Reviews ReviewsRSS FeedFeeds

All-Round Genius: The Unknown Story of Britain's Greatest Sportsman

A true allrounder

Martin Williamson reviews All-Round Genius: The Unknown Story of Britain's Greatest Sportsman, by Mick Collins

Martin Williamson

August 19, 2006

Text size: A | A

We live in a time when the media create sporting heroes and millionaires out of many individuals who are really fairly ordinary. It's a contrast to an earlier era when people whose feats these days would make them household names took part for the fun of it. With few exceptions, money did not come into it.

One such character was Max Woosnam, a character so colourful that if someone told you his story you would justifiably be forgiven for thinking he was the invention of an Edwardian Boys' Own type of adventure.

His achievements are remarkable - he won an Olympic gold at tennis, as well as a Wimbledon mixed doubles title and also captained Great Britain in the Davis Cup; he skippered Manchester City, and led both the amateur and full England side in the same season; he scored a hundred at Lord's; he obtained five Blues at Cambridge; and he was fairly handy at golf and snooker. He also managed all this as an amateur, and unlike many of his peers, he was not well off and had to fit in his sport while working full time. He also distinguished himself in the Great War. And yet, despite this, he is almost totally forgotten.

It is the unearthing of his remarkable tale that makes All-Round Genius: The Unknown Story of Britain's Greatest Sportsman by Mick Collins such an enjoyable read. These days, those who are good at more than one sport are urged to concentrate on one pursuit and we long for the days of the multi-faceted players. But what comes across here is that had Woosnam decided on football or tennis, he would have excelled. As it is, he ended up juggling several balls.

His cricket was almost entirely confined to his time at school, but he was clearly very good at it. After leaving Winchester he effectively gave up, reasoning that it took too long and he could pursue several varied games in the time it took to play a match. Much the same applied to golf, even though he was a scratch player. Boredom caused by him finding things being so easy was one his perennial sporting conundrums.

His prowess at games, however, was not matched by his role as a father which left much to be desired, even by the standards of those less hands-on times. Clearly, his family ranked very low in his pecking order. Perfection has its price.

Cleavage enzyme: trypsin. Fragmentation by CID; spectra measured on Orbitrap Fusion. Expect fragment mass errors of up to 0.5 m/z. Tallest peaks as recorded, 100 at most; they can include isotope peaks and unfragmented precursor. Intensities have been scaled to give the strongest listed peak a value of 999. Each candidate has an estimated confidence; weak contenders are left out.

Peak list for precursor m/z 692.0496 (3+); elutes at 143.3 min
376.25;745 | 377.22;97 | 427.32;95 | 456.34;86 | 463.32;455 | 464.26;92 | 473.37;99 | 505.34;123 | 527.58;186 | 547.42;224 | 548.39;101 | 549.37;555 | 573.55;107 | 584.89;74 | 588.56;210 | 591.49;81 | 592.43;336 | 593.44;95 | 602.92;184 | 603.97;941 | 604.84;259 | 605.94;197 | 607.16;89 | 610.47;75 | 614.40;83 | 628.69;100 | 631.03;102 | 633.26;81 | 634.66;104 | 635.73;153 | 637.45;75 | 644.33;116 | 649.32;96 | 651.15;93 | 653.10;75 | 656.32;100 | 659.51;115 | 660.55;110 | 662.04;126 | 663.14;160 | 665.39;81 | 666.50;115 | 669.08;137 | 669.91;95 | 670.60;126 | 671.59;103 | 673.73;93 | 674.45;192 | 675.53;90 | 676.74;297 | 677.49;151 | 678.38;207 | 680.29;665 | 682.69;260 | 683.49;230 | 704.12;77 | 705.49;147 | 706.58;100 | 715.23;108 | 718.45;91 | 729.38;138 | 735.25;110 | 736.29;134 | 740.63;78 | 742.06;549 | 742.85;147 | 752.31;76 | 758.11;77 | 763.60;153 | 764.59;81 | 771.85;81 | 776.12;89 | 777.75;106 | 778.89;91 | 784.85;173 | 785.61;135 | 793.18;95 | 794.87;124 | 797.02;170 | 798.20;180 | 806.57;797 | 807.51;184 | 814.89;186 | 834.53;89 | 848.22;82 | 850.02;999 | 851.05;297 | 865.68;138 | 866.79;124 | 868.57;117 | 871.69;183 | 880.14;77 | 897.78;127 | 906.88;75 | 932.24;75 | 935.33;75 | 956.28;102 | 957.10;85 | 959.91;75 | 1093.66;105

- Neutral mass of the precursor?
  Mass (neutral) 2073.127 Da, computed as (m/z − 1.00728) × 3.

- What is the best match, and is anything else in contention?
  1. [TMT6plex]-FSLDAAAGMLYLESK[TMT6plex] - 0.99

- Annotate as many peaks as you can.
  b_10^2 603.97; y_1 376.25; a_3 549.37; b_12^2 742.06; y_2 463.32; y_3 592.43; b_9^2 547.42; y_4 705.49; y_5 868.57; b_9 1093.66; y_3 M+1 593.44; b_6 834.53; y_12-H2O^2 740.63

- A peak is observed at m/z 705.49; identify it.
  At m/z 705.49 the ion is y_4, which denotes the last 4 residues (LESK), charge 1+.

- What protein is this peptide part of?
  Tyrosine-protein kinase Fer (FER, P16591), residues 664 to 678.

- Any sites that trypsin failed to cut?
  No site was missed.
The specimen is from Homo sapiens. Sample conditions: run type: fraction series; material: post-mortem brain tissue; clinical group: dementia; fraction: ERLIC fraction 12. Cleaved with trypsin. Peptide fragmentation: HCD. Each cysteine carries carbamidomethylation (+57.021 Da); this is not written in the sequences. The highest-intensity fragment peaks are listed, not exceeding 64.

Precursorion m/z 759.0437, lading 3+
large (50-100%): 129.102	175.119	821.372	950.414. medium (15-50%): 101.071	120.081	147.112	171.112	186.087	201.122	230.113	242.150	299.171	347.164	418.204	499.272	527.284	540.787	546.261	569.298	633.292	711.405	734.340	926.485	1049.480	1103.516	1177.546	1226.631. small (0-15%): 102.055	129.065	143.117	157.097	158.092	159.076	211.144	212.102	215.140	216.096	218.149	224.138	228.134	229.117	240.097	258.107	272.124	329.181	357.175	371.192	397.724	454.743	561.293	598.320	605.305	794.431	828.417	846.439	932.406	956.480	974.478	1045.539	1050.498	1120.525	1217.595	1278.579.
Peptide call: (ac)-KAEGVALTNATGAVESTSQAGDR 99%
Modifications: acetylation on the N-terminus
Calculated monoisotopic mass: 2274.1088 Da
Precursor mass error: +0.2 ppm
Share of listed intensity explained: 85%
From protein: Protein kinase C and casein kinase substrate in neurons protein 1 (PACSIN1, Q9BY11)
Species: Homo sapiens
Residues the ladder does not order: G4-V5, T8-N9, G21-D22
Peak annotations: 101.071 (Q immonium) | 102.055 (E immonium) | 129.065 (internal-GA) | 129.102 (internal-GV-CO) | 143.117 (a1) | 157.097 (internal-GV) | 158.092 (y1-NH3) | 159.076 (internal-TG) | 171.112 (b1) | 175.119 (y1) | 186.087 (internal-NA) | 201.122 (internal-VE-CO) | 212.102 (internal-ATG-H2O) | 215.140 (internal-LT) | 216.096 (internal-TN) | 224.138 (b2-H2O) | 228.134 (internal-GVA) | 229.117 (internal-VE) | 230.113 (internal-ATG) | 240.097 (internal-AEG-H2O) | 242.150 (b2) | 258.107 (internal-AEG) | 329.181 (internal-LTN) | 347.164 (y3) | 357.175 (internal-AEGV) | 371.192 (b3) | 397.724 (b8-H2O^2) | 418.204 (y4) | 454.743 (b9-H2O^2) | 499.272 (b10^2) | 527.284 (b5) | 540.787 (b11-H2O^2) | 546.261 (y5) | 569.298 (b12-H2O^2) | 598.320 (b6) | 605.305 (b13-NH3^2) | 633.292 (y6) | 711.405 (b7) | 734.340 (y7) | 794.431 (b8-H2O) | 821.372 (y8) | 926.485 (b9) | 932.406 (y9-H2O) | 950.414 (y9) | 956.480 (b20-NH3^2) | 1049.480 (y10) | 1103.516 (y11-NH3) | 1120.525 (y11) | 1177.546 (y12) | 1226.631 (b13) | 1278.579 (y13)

Collins is to be congratulated on bringing Woosnam alive for a new generation. It is a story that is well worth a read even if the sports he excelled at are not exactly your cup of tea.

Martin Williamson is managing editor of Cricinfo

RSS Feeds: Martin Williamson

© ESPN Sports Media Ltd.

FeedbackTop
Email Feedback Print
Share
E-mail
Feedback
Print
Martin WilliamsonClose
Martin Williamson Executive editor Martin Williamson joined the Wisden website in its planning stages in 2001 after failing to make his millions in the internet boom when managing editor of Sportal. Before that he was in charge of Sky Sports Online and helped launch and run Sky News Online. With a preference for all things old (except his wife and children), he has recently confounded colleagues by displaying an uncharacteristic fondness for Twenty20 cricket. His enthusiasm for the game is sadly not matched by his ability, but he remains convinced that he might be a late developer and perseveres in the hope of an England call-up with his middle-order batting and non-spinning offbreaks. He is now managing editor of ESPN EMEA Digital Group as well as his Cricinfo responsibilities.
Related Links
Players/Officials: Max Woosnam
Teams: England

    'When I became an umpire, I didn't realise how complicated this game was'

Peter Willey on suiting up against '80s West Indies, and umpiring in England

    'Saqlain was like an English spinner with a subcontinental touch'

My XI: Erapalli Prasanna on a spinner whom even Sachin Tendulkar found hard to bat against

Anjum on the spot

How well does one of Indian women's cricket's leading lights know her career?

    Last ball, last wicket, and Northants' parched spell

Ask Steven: Also, Vijay Manjrekar's nickname, Abid Ali's no-ball, oldest double-centurions, and this decade's leading players

The thing about Australia's superiority to Pakistan

Ahmer Naqvi: Despite their record, the fact that they haven't played in Pakistan for 16 years weighs against them

News | Features Last 7 days

How India weeds out its suspect actions

The BCCI set up a three-man committee to tackle the problem of chucking at age-group and domestic cricket, and it has produced significant results in five years

A rock, a hard place and the WICB

The board's latest standoff with its players has had embarrassing consequences internationally, so any resolution now needs to be approached thoughtfully

Kohli back to old habits

Stats highlights from the fourth ODI between India and West Indies in Dharamsala

Twin Asian challenges await Australia

What Australia have not done since returning a fractured unit from India is head back to Asia to play an Asian team. Two of their major weaknesses - handling spin and reverse swing - will be tested in the UAE by Pakistan

West Indies go AWOL

West Indies may have formally played the fourth ODI in Dharamsala but their fielding suggested their minds were already on the flight back home

News | Features Last 7 days